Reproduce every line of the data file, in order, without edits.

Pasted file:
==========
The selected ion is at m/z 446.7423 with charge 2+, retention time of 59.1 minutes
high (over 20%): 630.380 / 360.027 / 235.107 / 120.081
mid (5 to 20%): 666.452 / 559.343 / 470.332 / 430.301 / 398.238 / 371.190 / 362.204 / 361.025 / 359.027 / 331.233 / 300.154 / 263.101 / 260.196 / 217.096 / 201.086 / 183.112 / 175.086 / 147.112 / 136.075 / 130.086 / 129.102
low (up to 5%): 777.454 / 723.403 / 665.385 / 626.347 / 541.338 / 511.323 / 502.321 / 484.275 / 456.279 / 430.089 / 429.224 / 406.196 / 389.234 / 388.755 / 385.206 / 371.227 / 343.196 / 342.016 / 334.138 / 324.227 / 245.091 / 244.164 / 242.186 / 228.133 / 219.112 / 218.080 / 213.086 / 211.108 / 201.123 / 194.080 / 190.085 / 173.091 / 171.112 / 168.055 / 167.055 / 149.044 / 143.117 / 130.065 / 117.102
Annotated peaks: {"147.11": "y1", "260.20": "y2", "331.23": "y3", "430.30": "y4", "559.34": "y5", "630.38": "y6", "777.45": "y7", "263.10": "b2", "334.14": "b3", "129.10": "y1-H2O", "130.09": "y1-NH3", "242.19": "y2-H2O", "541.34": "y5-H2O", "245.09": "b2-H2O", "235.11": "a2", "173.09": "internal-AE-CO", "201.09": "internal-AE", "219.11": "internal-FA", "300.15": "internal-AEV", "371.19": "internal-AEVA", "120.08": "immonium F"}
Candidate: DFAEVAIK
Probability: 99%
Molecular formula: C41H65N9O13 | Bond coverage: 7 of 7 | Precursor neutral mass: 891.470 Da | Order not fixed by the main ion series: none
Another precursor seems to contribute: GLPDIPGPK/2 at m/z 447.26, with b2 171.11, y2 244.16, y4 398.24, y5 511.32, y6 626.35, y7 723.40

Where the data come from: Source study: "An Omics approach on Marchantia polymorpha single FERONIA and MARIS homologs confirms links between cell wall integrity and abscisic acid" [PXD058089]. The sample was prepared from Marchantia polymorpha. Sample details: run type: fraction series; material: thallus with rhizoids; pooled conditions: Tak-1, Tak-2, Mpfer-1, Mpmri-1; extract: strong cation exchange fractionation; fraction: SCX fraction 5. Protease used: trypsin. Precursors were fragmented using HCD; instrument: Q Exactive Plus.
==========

The selected ion is at m/z 446.7423 with charge 2+, retention time of 59.1 minutes
high (over 20%): 630.380 / 360.027 / 235.107 / 120.081
mid (5 to 20%): 666.452 / 559.343 / 470.332 / 430.301 / 398.238 / 371.190 / 362.204 / 361.025 / 359.027 / 331.233 / 300.154 / 263.101 / 260.196 / 217.096 / 201.086 / 183.112 / 175.086 / 147.112 / 136.075 / 130.086 / 129.102
low (up to 5%): 777.454 / 723.403 / 665.385 / 626.347 / 541.338 / 511.323 / 502.321 / 484.275 / 456.279 / 430.089 / 429.224 / 406.196 / 389.234 / 388.755 / 385.206 / 371.227 / 343.196 / 342.016 / 334.138 / 324.227 / 245.091 / 244.164 / 242.186 / 228.133 / 219.112 / 218.080 / 213.086 / 211.108 / 201.123 / 194.080 / 190.085 / 173.091 / 171.112 / 168.055 / 167.055 / 149.044 / 143.117 / 130.065 / 117.102
Annotated peaks: {"147.11": "y1", "260.20": "y2", "331.23": "y3", "430.30": "y4", "559.34": "y5", "630.38": "y6", "777.45": "y7", "263.10": "b2", "334.14": "b3", "129.10": "y1-H2O", "130.09": "y1-NH3", "242.19": "y2-H2O", "541.34": "y5-H2O", "245.09": "b2-H2O", "235.11": "a2", "173.09": "internal-AE-CO", "201.09": "internal-AE", "219.11": "internal-FA", "300.15": "internal-AEV", "371.19": "internal-AEVA", "120.08": "immonium F"}
Candidate: DFAEVAIK
Probability: 99%
Molecular formula: C41H65N9O13 | Bond coverage: 7 of 7 | Precursor neutral mass: 891.470 Da | Order not fixed by the main ion series: none
Another precursor seems to contribute: GLPDIPGPK/2 at m/z 447.26, with b2 171.11, y2 244.16, y4 398.24, y5 511.32, y6 626.35, y7 723.40

Where the data come from: Source study: "An Omics approach on Marchantia polymorpha single FERONIA and MARIS homologs confirms links between cell wall integrity and abscisic acid" [PXD058089]. The sample was prepared from Marchantia polymorpha. Sample details: run type: fraction series; material: thallus with rhizoids; pooled conditions: Tak-1, Tak-2, Mpfer-1, Mpmri-1; extract: strong cation exchange fractionation; fraction: SCX fraction 5. Protease used: trypsin. Precursors were fragmented using HCD; instrument: Q Exactive Plus.